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Tunc Erim, Longtime Atlantic Records Executive, Dead at 76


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Tunc Erim, Longtime Atlantic Records Executive, Dead at 76

March 07, 2012

By Jem Aswad, New York

Tunc Erim, a legendary and longtime Atlantic Records executive from the 1960s until the 1990s, passed away on Saturday, March 3, after a long illness. He was 76.

While the obituary that follows, supplied by Atlantic, isn't quite in Billboard.biz's usual tone, it suits the man so well that we're printing it more or less verbatim. On a personal note, I worked with Tunc (pronounced "tunj") at Atlantic in the mid-1990s and spent a lot of time with him outside the entrance of 75 Rockefeller Plaza (where the smokers gathered), pumping him for stories about Led Zeppelin, the Stones, Cream, Aretha Franklin and every legendary Atlantic artist I could think of. A telling moment occurred there one summer day when AC/DC's Malcolm and Angus Young walked up and spent a good 20 minutes talking with us: Their respect and admiration for him was so obvious that these global rock stars more resembled schoolboys talking with a revered teacher-and not just because he was a former Olympic basketball player who towered over all of us. Tunc was one of a kind. - Jem Aswad, Editor

Born in Turkey, Tunc became a basketball star in his native country, and carried the Turkish flag into Helsinki Stadium during the summer Olympics ceremonies in 1952. In 1966, he decided to begin a new life in the United States. As fate would have it, while aboard the ship crossing the Atlantic, Tunc met fellow Turk and noted Atlantic Records producer Arif Mardin, who invited him to a party that weekend in New York. At the party, Tunc saw an elderly woman sitting alone, and asked her to dance. While she politely declined his invitation, she asked him to sit with her and tell her why he decided to move from Istanbul to New York. The woman was Hayrunnisa Ertegun, the mother of Atlantic founder Ahmet Ertegun and his brother, fellow Atlantic executive Nesuhi.

The next day, Ahmet's mother called her son to say that she had met an extraordinary young man and asked if he and his brother could meet him and help him out. When Tunc arrived at the legendary Atlantic Studios at 1841 Broadway, the Rascals were in the waiting room singing "A Beautiful Morning." Tunc was offered a job as tape librarian for $68 a week, and the rest, as they say, is rock and roll history.

Tunc advanced from tape librarian to assistant to Arif Mardin before being named Studio Manager. He had a natural love and affinity for musicians, who loved him equally in return. He lived for the music and he understood the creative temperament, qualities that served him very well when he was made Director of Artist Relations in 1972. In 1974, he moved to the company's Promotion Department as National Special Projects and Album Coordinator, where he developed invaluable relationships with the burgeoning rock radio community. In 1977, he became National Pop Album Promotion Coordinator, before being upped to Vice President of National Album Promotion in 1979.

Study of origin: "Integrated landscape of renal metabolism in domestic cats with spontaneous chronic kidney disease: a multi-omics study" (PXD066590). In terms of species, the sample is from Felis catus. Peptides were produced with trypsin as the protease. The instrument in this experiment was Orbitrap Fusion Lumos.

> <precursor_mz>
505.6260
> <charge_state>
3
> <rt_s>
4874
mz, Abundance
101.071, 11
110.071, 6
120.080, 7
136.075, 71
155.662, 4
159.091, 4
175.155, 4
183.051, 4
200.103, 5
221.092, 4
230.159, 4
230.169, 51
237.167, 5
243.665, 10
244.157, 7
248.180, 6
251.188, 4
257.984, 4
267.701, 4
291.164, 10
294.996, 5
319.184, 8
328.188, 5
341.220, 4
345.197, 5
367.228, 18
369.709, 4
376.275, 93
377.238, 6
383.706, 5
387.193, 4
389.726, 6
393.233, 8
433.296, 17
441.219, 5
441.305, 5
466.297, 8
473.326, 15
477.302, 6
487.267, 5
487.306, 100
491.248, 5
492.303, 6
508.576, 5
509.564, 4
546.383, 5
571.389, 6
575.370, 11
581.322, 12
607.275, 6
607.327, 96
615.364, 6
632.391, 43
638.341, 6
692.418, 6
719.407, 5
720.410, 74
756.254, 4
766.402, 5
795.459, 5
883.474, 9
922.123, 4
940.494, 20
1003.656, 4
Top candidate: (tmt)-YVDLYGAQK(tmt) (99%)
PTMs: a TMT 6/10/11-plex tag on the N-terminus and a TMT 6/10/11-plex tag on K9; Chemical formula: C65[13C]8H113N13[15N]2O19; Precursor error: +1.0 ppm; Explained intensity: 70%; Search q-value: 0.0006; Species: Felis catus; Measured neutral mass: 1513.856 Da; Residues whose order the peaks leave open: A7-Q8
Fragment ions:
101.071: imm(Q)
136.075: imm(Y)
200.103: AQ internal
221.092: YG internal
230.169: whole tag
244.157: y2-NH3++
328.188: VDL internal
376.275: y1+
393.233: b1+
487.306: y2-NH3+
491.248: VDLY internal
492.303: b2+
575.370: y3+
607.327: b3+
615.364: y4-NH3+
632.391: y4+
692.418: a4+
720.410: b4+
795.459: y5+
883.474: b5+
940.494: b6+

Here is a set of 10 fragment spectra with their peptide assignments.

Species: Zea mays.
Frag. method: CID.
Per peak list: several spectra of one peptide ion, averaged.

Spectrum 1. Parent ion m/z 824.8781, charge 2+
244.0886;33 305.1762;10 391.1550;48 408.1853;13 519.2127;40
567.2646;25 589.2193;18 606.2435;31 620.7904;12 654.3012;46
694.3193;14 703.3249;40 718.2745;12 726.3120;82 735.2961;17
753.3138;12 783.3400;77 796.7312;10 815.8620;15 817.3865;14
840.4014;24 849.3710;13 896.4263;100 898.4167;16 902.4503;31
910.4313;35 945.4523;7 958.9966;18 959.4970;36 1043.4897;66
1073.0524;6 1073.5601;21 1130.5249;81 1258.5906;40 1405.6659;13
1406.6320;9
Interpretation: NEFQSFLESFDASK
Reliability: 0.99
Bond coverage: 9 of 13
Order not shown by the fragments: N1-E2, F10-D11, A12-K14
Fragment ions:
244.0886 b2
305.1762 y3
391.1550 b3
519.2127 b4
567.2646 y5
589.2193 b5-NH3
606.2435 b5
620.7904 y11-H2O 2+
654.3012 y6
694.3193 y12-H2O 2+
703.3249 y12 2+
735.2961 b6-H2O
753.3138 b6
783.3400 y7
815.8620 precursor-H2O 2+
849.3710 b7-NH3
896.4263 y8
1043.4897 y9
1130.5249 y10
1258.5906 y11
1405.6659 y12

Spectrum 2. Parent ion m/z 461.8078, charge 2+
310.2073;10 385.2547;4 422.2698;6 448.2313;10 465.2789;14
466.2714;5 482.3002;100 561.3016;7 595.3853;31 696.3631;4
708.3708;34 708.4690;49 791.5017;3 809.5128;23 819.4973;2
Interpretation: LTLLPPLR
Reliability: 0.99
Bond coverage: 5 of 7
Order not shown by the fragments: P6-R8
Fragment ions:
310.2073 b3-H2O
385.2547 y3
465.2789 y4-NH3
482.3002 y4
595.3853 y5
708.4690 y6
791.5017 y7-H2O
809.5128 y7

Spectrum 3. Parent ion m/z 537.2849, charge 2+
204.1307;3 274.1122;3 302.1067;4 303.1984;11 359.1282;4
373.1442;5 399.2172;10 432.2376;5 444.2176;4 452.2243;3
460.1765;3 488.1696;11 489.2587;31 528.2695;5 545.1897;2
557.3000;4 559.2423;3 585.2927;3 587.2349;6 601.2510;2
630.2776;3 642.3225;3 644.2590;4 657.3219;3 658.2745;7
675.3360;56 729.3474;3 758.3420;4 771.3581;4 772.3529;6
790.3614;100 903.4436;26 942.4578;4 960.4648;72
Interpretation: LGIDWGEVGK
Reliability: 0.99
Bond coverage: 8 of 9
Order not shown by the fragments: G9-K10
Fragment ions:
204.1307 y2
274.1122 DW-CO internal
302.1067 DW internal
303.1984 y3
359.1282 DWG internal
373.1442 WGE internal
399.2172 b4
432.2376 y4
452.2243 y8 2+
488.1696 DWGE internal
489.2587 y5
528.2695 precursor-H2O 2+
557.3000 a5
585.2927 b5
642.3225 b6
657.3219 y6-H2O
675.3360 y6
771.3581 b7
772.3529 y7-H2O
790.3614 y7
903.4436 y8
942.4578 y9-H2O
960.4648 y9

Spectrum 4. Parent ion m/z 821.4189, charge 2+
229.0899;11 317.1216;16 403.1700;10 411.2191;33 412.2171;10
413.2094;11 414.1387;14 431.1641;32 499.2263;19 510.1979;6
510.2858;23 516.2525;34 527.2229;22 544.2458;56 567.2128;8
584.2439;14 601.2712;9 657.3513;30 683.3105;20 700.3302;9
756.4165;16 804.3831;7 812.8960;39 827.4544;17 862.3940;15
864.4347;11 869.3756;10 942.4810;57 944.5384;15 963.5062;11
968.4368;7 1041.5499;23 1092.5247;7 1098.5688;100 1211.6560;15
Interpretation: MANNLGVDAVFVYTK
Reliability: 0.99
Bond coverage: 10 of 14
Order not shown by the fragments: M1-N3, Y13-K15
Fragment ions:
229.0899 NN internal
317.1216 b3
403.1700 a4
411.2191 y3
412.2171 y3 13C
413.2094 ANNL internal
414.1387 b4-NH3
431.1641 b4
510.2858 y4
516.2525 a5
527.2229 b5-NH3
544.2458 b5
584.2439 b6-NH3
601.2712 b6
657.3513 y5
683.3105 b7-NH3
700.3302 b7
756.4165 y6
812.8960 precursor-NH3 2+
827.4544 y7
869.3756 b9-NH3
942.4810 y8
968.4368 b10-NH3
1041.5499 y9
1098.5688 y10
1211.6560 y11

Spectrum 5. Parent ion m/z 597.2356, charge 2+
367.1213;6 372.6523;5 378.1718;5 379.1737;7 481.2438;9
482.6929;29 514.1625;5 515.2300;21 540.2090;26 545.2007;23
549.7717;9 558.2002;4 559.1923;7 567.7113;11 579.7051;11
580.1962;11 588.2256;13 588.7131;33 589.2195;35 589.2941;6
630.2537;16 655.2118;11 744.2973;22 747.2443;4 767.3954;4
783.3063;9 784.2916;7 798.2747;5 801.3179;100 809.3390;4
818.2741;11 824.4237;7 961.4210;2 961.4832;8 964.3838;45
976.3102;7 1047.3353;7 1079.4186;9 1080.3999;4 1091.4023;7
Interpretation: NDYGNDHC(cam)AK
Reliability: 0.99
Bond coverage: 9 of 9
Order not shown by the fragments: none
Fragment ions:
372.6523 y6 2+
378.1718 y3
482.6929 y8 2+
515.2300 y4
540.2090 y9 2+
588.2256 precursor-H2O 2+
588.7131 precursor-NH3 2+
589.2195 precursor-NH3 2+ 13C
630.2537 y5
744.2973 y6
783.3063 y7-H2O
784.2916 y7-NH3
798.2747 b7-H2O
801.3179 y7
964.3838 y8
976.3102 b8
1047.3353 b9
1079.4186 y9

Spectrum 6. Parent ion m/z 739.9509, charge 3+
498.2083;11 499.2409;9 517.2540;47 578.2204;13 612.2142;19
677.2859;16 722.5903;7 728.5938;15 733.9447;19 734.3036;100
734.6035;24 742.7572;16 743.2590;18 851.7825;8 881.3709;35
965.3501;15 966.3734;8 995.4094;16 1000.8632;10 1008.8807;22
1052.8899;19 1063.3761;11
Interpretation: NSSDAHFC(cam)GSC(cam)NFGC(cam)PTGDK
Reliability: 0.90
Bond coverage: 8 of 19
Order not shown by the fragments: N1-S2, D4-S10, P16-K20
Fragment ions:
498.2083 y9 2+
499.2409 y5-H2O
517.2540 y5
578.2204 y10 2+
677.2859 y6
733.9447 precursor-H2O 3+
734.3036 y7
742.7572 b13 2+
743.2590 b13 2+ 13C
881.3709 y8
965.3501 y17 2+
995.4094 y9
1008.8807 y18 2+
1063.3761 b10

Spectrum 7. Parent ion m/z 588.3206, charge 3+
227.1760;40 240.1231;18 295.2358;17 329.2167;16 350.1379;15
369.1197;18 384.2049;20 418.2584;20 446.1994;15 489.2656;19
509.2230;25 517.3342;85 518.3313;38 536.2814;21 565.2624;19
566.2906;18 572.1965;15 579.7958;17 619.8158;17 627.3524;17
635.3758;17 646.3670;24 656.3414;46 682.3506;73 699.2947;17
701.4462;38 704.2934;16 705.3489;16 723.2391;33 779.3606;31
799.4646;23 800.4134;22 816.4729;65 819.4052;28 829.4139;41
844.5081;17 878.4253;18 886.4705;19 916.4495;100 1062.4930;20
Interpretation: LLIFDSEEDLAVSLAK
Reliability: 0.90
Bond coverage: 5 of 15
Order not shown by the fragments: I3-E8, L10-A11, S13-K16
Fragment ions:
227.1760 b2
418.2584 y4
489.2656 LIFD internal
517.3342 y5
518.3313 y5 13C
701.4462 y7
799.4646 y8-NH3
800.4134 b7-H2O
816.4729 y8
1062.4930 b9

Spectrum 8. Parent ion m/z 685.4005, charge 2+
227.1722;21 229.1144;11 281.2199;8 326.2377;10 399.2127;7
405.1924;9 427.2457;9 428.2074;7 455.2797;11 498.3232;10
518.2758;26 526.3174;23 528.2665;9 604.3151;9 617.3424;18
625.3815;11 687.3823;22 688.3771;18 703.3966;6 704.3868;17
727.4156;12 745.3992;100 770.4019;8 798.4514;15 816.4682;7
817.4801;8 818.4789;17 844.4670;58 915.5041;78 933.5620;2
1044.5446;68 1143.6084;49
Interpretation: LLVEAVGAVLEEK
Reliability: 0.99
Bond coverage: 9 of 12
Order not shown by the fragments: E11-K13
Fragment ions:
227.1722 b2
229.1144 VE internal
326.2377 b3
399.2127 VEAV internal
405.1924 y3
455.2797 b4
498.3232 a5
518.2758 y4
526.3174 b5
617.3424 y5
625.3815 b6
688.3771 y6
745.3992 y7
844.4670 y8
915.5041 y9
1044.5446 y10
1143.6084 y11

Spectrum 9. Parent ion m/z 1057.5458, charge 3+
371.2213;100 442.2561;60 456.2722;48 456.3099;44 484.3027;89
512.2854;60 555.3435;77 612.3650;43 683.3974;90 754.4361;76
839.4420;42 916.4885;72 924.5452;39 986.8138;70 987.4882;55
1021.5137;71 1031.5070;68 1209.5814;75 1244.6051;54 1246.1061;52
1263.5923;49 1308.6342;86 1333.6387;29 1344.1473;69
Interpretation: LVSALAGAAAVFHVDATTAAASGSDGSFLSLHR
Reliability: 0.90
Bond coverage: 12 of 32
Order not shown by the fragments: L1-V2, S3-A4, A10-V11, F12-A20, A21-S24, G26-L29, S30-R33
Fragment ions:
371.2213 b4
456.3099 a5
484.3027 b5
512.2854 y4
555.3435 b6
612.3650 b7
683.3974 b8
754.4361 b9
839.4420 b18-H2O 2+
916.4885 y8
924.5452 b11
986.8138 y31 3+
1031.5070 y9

In 1982, Tunc took over Artist Development responsibilities at Atlantic, and in 1989 he became a Senior Vice President of the company. It was while in that post that Tunc suffered a brain aneurysm in 1994.

Ever self-effacing, Tunc played a pivotal, yet often unheralded role in the careers of countless artists and in the development of the modern music industry. Among his many accomplishments, he was an "unsung hero" in the Rock and Roll Hall of Fame and Museum being built in Cleveland. Tunc knew Cleveland as a true rock and roll mecca and championed the city to Hall of Fame co-founder Ahmet Ertegun. Cleveland ended up on the short list, and eventually won the prize.

Tunc was a true mentor, friend, and confidant to countless artists and colleagues through his three decades in the music world, among them Led Zeppelin, Bette Midler, The Rolling Stones, Aretha Franklin, Genesis, Tori Amos, and many, many other performers and executives. His irresistible charm, wise counsel, and sense of humor endeared him to everyone he met, and he will be deeply missed by all those whose lives he touched so deeply.

In lieu of flowers or gifts, a tax-deductible donation may be made in Tunc's name to ARTZ - Artists for

Alzheimer's c/o The "I'm Still Here" Foundation," 130 New Boston Street, Woburn, MA 01801



Photo of Tunc (right) with Peter Grant and Jerry Greenberg (middle):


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